top of page



Henry Blackburn was born on 29 February 1892 in Bamber Bridge and baptised at St Saviour’s on 10 April.  His father was John Blackburn (b. 1870 in Clayton Le Woods), a cloth dryer in the calico print works.  His mother was Alice Green (b. 1866 in Bamber Bridge).  John and Alice were married on Christmas Eve 1891 and they had 7 children, five of whom survived infancy: Henry was the oldest, followed by Rhoda (b. 1894), John (b. 1896), Mary Ann (1899-1904), Margaret (b. 1901) and Alfred (b. 1903).  In 1911, the family was living at 12 Club Street, Bamber Bridge.  Henry was working as a weaver.


Henry was probably called up in late 1916.  He was given service number 19723 and posted to 15th Battalion, the Cheshire Regiment.  15th (Service) Battalion (1st Birkenhead) was initially formed in 1914 as a bantam battalion (formed by men of small stature).  They came under orders of 105th Brigade in 35th Division.  The bantams were very popular at home and were often featured in the press. However, by the end of 1916, it was found that the general fitness and condition of men volunteering as bantams was no longer up to the standard required.  Brigades were informed that no more undersized men would be accepted, and the Divisions lost their bantam status as replacements diluted the number of small men in the mix.  So by the time Henry joined the battalion they were recruiting regular sized men.  From a newspaper report published when Henry was reported missing in action, we know that he served with 13th Platoon of Z Company.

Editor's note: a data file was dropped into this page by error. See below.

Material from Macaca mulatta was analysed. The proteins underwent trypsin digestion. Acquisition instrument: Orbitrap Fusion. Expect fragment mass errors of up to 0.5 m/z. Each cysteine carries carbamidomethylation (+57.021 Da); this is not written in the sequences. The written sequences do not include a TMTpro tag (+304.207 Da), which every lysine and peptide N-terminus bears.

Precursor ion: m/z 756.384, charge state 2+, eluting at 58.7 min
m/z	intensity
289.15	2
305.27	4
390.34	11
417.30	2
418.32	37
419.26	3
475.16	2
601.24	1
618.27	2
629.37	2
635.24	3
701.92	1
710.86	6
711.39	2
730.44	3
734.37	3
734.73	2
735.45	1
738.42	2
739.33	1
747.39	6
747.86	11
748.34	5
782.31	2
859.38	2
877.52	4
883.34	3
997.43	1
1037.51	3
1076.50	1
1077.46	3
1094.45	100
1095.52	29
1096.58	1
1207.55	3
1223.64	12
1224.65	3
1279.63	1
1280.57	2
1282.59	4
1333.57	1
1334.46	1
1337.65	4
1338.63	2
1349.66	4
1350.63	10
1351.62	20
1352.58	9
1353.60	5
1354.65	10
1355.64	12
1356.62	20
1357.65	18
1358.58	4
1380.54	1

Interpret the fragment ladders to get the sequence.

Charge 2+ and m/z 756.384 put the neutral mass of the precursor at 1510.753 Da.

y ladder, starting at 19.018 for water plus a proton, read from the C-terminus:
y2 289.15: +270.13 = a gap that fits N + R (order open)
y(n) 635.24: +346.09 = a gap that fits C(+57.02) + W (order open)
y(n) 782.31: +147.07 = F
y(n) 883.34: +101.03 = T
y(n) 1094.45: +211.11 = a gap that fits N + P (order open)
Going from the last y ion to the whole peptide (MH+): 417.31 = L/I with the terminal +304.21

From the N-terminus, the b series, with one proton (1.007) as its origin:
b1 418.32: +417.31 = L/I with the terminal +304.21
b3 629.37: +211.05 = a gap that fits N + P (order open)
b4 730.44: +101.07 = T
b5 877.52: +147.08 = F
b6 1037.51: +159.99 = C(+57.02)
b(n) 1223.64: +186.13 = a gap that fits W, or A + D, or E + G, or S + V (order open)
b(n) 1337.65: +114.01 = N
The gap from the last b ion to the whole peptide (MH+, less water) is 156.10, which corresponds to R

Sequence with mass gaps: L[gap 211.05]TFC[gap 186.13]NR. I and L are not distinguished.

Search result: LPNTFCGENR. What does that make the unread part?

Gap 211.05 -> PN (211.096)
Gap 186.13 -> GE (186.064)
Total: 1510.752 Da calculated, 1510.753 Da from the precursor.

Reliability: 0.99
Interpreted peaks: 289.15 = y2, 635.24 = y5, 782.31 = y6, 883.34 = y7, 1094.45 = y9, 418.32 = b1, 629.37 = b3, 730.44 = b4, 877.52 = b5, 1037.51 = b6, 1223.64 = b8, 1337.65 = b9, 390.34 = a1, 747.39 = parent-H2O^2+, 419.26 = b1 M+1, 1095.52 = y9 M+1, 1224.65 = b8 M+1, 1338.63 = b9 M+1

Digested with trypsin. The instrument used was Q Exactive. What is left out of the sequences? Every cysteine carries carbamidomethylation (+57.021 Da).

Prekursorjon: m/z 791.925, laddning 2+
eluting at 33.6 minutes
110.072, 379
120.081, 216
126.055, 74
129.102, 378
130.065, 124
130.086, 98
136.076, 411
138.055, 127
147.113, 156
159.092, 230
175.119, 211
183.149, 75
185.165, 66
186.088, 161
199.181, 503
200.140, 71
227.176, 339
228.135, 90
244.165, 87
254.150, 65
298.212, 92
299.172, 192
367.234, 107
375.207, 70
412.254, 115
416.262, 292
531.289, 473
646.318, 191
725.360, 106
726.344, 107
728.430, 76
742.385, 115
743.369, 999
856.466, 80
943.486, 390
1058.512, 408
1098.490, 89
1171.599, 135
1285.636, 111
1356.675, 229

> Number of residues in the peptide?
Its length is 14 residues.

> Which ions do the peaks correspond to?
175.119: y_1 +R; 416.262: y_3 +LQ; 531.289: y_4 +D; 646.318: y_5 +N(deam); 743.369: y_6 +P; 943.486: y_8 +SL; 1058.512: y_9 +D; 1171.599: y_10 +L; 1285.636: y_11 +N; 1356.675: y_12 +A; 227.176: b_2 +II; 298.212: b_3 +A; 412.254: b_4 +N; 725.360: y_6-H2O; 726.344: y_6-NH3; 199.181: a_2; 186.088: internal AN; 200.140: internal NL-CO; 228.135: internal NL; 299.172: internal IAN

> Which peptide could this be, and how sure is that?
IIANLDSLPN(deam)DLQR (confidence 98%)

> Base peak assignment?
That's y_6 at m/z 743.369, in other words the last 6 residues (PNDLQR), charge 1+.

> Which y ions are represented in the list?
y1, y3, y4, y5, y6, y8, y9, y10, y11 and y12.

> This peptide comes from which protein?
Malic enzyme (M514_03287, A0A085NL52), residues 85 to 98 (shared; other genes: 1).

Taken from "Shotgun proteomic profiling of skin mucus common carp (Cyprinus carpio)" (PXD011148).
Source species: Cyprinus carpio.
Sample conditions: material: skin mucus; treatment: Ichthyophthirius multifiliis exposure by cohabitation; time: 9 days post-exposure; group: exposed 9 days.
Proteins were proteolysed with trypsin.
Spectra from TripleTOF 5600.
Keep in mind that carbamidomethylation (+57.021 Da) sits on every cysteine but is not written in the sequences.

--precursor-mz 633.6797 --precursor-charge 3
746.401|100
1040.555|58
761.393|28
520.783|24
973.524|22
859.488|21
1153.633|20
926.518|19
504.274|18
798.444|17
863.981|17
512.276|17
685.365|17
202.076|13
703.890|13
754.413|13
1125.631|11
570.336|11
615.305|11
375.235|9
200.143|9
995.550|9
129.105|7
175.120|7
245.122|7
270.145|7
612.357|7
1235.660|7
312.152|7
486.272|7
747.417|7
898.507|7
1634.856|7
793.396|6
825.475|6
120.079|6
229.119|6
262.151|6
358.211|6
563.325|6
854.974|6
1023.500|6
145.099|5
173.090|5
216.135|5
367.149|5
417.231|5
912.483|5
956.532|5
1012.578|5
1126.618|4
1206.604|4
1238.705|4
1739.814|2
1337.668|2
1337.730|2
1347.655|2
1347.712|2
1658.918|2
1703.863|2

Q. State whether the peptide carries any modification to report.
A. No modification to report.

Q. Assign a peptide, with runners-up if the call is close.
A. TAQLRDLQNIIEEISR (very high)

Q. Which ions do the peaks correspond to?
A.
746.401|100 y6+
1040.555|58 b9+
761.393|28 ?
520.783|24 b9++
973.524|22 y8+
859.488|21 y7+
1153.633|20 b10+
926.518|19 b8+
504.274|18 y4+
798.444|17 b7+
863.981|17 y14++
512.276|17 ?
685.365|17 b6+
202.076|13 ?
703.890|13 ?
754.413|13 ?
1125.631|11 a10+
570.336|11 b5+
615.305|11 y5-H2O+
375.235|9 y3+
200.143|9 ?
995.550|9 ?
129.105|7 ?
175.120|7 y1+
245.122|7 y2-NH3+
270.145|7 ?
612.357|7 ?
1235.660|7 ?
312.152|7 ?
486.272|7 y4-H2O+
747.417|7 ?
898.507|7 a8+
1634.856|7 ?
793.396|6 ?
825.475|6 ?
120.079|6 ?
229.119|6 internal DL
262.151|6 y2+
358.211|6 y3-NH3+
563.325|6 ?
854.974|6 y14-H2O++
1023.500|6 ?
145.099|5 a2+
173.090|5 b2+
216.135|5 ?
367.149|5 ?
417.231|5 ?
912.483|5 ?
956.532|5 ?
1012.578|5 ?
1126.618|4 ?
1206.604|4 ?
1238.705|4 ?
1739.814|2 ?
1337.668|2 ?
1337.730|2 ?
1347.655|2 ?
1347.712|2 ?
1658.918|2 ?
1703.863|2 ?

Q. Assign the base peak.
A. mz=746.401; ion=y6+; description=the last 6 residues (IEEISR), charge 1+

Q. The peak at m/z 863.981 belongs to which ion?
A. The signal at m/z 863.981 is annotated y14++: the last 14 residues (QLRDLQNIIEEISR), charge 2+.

In 1917, 35th Division was engaged in the pursuit of the German retreat to the Hindenburg Line and later in the year at the Third Battle of Ypres, in the fighting in Houthulst Forest and the Second Battle of Passchendaele.  In 1918, they were caught in the German Spring Offensive.  From 10-23 March 1918, the Bn was in camp at Noyon, about 50kms south-east of Amiens.  They spent their time in a mixture of training and reconnaissance of enemy lines, but also at rest and playing football – the quiet before the storm!  On 23 March, they entrained for Méricourt-l’Abbé, further north and about 20kms east of Amiens.  They joined the attempt to halt the German advance on the road from Bray-sur-Somme to Méaulte, south of Albert.  The town of Albert was taken by the Germans on 27 March and it was around here that Henry was reported missing in action.  He was 26 years old.  Losses were heavy on both sides but by now the German advance was running out of steam and the operation would be called off a few days later.  The Bn was relieved on 30 March and went to billets at La Houssoye. 


Rank:  Private

Service Number:  19723

Date of Death:  27/03/1918

Age:  26

Regiment/Service: Cheshire Regiment, 15th Bn

Cemetery/memorial reference: Panel 35 and 36.


bottom of page